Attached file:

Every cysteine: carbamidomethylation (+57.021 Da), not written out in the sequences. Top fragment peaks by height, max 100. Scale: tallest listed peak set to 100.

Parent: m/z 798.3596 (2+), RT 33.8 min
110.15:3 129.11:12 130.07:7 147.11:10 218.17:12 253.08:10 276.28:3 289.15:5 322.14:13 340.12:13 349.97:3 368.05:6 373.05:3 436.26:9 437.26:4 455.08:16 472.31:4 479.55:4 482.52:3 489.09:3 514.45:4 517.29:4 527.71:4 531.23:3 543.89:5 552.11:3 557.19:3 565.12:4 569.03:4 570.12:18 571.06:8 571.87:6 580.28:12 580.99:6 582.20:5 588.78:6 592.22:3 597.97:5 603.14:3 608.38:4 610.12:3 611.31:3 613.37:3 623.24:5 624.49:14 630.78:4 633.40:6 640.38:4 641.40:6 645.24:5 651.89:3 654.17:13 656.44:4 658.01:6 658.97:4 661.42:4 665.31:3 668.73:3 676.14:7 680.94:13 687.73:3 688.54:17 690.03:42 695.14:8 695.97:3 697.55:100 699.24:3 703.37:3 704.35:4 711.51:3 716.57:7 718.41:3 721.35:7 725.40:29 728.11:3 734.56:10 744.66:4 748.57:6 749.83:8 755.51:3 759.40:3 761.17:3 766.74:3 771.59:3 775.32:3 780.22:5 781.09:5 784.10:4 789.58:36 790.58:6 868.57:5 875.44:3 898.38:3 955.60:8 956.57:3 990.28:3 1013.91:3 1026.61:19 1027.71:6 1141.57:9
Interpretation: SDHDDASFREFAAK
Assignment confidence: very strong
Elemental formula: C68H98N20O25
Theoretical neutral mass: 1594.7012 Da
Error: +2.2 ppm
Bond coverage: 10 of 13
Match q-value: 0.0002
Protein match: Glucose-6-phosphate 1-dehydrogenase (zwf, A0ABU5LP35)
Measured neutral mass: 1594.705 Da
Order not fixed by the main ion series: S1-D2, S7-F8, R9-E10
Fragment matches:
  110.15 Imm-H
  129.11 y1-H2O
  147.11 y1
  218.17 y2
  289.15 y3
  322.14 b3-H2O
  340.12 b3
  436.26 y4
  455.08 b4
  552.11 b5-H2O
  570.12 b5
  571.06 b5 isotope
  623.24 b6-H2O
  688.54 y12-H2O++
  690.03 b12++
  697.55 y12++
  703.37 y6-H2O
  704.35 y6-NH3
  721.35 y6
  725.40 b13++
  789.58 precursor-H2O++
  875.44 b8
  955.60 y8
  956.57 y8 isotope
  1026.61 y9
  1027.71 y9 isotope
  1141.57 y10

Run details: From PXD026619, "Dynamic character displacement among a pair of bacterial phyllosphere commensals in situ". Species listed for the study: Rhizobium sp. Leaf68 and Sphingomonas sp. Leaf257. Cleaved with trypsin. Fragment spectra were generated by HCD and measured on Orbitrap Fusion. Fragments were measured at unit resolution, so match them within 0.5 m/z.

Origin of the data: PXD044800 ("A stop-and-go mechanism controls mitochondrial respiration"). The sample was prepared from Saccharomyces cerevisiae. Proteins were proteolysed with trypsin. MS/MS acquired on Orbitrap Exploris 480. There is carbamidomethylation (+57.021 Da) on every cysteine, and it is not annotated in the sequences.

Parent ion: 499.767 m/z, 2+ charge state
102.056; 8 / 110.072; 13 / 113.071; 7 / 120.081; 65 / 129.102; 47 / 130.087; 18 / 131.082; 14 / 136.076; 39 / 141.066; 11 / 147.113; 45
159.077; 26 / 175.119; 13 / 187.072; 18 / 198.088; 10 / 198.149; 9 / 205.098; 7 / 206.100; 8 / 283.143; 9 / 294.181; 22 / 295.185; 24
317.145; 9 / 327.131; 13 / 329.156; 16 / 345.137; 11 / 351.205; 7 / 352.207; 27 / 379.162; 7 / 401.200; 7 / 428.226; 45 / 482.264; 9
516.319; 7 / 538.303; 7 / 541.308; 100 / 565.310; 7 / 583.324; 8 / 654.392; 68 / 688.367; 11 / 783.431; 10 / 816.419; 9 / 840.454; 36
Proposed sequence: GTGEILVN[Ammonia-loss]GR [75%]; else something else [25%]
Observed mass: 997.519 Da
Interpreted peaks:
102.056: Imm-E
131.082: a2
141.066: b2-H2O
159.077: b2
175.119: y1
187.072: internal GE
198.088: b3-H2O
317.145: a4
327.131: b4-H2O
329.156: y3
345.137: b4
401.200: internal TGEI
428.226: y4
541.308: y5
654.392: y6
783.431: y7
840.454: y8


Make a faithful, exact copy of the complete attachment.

Every cysteine: carbamidomethylation (+57.021 Da), not written out in the sequences. Top fragment peaks by height, max 100. Scale: tallest listed peak set to 100.

Parent: m/z 798.3596 (2+), RT 33.8 min
110.15:3 129.11:12 130.07:7 147.11:10 218.17:12 253.08:10 276.28:3 289.15:5 322.14:13 340.12:13 349.97:3 368.05:6 373.05:3 436.26:9 437.26:4 455.08:16 472.31:4 479.55:4 482.52:3 489.09:3 514.45:4 517.29:4 527.71:4 531.23:3 543.89:5 552.11:3 557.19:3 565.12:4 569.03:4 570.12:18 571.06:8 571.87:6 580.28:12 580.99:6 582.20:5 588.78:6 592.22:3 597.97:5 603.14:3 608.38:4 610.12:3 611.31:3 613.37:3 623.24:5 624.49:14 630.78:4 633.40:6 640.38:4 641.40:6 645.24:5 651.89:3 654.17:13 656.44:4 658.01:6 658.97:4 661.42:4 665.31:3 668.73:3 676.14:7 680.94:13 687.73:3 688.54:17 690.03:42 695.14:8 695.97:3 697.55:100 699.24:3 703.37:3 704.35:4 711.51:3 716.57:7 718.41:3 721.35:7 725.40:29 728.11:3 734.56:10 744.66:4 748.57:6 749.83:8 755.51:3 759.40:3 761.17:3 766.74:3 771.59:3 775.32:3 780.22:5 781.09:5 784.10:4 789.58:36 790.58:6 868.57:5 875.44:3 898.38:3 955.60:8 956.57:3 990.28:3 1013.91:3 1026.61:19 1027.71:6 1141.57:9
Interpretation: SDHDDASFREFAAK
Assignment confidence: very strong
Elemental formula: C68H98N20O25
Theoretical neutral mass: 1594.7012 Da
Error: +2.2 ppm
Bond coverage: 10 of 13
Match q-value: 0.0002
Protein match: Glucose-6-phosphate 1-dehydrogenase (zwf, A0ABU5LP35)
Measured neutral mass: 1594.705 Da
Order not fixed by the main ion series: S1-D2, S7-F8, R9-E10
Fragment matches:
  110.15 Imm-H
  129.11 y1-H2O
  147.11 y1
  218.17 y2
  289.15 y3
  322.14 b3-H2O
  340.12 b3
  436.26 y4
  455.08 b4
  552.11 b5-H2O
  570.12 b5
  571.06 b5 isotope
  623.24 b6-H2O
  688.54 y12-H2O++
  690.03 b12++
  697.55 y12++
  703.37 y6-H2O
  704.35 y6-NH3
  721.35 y6
  725.40 b13++
  789.58 precursor-H2O++
  875.44 b8
  955.60 y8
  956.57 y8 isotope
  1026.61 y9
  1027.71 y9 isotope
  1141.57 y10

Run details: From PXD026619, "Dynamic character displacement among a pair of bacterial phyllosphere commensals in situ". Species listed for the study: Rhizobium sp. Leaf68 and Sphingomonas sp. Leaf257. Cleaved with trypsin. Fragment spectra were generated by HCD and measured on Orbitrap Fusion. Fragments were measured at unit resolution, so match them within 0.5 m/z.

Origin of the data: PXD044800 ("A stop-and-go mechanism controls mitochondrial respiration"). The sample was prepared from Saccharomyces cerevisiae. Proteins were proteolysed with trypsin. MS/MS acquired on Orbitrap Exploris 480. There is carbamidomethylation (+57.021 Da) on every cysteine, and it is not annotated in the sequences.

Parent ion: 499.767 m/z, 2+ charge state
102.056; 8 / 110.072; 13 / 113.071; 7 / 120.081; 65 / 129.102; 47 / 130.087; 18 / 131.082; 14 / 136.076; 39 / 141.066; 11 / 147.113; 45
159.077; 26 / 175.119; 13 / 187.072; 18 / 198.088; 10 / 198.149; 9 / 205.098; 7 / 206.100; 8 / 283.143; 9 / 294.181; 22 / 295.185; 24
317.145; 9 / 327.131; 13 / 329.156; 16 / 345.137; 11 / 351.205; 7 / 352.207; 27 / 379.162; 7 / 401.200; 7 / 428.226; 45 / 482.264; 9
516.319; 7 / 538.303; 7 / 541.308; 100 / 565.310; 7 / 583.324; 8 / 654.392; 68 / 688.367; 11 / 783.431; 10 / 816.419; 9 / 840.454; 36
Proposed sequence: GTGEILVN[Ammonia-loss]GR [75%]; else something else [25%]
Observed mass: 997.519 Da
Interpreted peaks:
102.056: Imm-E
131.082: a2
141.066: b2-H2O
159.077: b2
175.119: y1
187.072: internal GE
198.088: b3-H2O
317.145: a4
327.131: b4-H2O
329.156: y3
345.137: b4
401.200: internal TGEI
428.226: y4
541.308: y5
654.392: y6
783.431: y7
840.454: y8